The admissibility of the minimum distance rule (= maximum likelihood rule) and of a restricted maximum likelihood rule are proved in  for a zero-one loss function in a classification problem in which information about the means of the $k$ alternative multivariate normal distributions is based on samples. That classification problem is a special case of the problem of deciding in which of $k$ given linear manifolds the mean of a normally distributed vector lies when the covariance matrix is known. The admissibility of the minimum distance rule (= maximum likelihood rule) in the more general problem is proved in  and . The proof is similar to that given in  for the special case; the choice of the prior distribution used in the proof is dictated by Lemmas 2 and 4 of . The purpose of this paper is to present the admissibility proof for the more general problem. The more general problem includes classification problems in which information about the means of the $k$ alternative multivariate normal distributions is based on samples, and the means are linearly restricted. The admissibility of classification rules in such problems has received attention recently (see, e.g., the abstracts by Das Gupta, , and Srivastava, ). A problem more general yet than that treated in this paper is the problem of deciding in which of $k$ given linear manifolds the mean of a normally distributed vector lies when the covariance matrix is a possibly different known matrix for each of the $k$ alternatives. A parametric family of admissible classification rules for that problem can be obtained by simply replacing $\not\Sigma$ by $\not\Sigma_j$, the known covariance matrix for the $j$th alternative, in the statistic $t_j(x \mid h)$ given by Equation (4) of Section 5, $j = 1, \cdots, k$. However, such a family of admissible classification rules is of little interest per se, since other such families are easily generated as Bayes procedures relative to parametric families of prior distributions. What is of considerably more interest is the question of whether or not certain "natural" rules are admissible. The maximum likelihood rule, which is not identical with the minimum distance rule in this problem, is a "natural" rule. The maximum likelihood rule is not contained in the family of admissible rules obtained by the replacement of $\not\Sigma$ in (4), and whether or not it is in general admissible in this problem is not known to me. If the covariance matrix is unknown, but an independent estimate of it is available, it is "natural" to use the estimate in place of the true covariance matrix in the minimum distance rule (= maximum likelihood rule). Whether or not the "natural" rule is in general admissible in this problem is not known. The problem considered in this paper is stated in Section 2. In Section 3 the minimum distance and maximum likelihood rules for the problem are defined; the rules are seen to be equivalent. In Section 4 the problem is reparametrized, and Bayes procedures relative to prior distributions of the new parameters are obtained in general. The minimum distance rule is obtained as a Bayes procedure in Section 5, and its admissibility is deduced. Examples of applications are given in Section 6.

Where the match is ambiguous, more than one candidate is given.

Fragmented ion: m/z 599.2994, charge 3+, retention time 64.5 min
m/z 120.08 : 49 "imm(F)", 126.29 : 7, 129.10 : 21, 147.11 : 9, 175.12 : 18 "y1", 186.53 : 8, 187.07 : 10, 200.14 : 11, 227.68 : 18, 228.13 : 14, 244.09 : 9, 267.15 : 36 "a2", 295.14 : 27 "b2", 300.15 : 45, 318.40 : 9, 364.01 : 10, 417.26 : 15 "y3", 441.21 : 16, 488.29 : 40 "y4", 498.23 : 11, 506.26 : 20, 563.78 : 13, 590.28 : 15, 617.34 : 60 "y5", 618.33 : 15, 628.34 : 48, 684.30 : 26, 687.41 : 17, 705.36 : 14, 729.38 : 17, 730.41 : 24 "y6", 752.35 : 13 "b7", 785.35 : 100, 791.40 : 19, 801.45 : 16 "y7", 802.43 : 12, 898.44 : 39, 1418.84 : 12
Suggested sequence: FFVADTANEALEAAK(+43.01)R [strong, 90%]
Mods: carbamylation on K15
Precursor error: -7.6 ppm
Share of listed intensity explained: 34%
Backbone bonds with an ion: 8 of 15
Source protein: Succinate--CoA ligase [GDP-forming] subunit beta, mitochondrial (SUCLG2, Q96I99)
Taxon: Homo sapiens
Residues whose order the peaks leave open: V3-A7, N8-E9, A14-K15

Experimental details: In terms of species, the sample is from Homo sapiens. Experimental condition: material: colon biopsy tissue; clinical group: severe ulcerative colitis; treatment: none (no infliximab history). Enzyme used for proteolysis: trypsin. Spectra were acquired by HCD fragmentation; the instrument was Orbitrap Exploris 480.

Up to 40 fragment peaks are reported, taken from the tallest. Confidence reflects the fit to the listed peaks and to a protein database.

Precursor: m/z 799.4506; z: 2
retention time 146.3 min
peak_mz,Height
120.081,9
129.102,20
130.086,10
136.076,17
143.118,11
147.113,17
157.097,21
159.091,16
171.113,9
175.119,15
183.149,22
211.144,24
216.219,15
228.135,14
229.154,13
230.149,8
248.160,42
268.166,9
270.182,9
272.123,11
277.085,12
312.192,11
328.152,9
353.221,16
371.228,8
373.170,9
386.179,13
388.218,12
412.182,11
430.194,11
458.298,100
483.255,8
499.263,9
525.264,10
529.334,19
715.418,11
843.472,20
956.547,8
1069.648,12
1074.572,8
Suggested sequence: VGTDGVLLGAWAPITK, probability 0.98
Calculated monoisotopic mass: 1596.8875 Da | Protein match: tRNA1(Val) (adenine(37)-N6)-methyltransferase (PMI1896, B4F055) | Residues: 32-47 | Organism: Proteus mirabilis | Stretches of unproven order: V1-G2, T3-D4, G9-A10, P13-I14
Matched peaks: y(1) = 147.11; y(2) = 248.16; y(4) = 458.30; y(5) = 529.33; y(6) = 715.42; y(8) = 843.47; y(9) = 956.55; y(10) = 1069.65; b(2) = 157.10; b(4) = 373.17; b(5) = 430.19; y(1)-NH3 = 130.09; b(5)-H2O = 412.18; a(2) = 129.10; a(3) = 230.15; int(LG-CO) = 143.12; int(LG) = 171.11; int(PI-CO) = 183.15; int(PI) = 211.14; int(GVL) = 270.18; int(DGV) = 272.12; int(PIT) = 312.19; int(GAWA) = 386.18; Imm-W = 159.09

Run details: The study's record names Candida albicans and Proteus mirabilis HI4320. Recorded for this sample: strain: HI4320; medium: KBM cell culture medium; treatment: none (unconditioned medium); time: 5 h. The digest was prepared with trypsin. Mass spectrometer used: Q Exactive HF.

"Multivariate-Normal Classification with Covariances Known." Ann. Math. Statist. 36 (6) 1787 - 1793, December, 1965. https://doi.org/10.1214/aoms/1177699807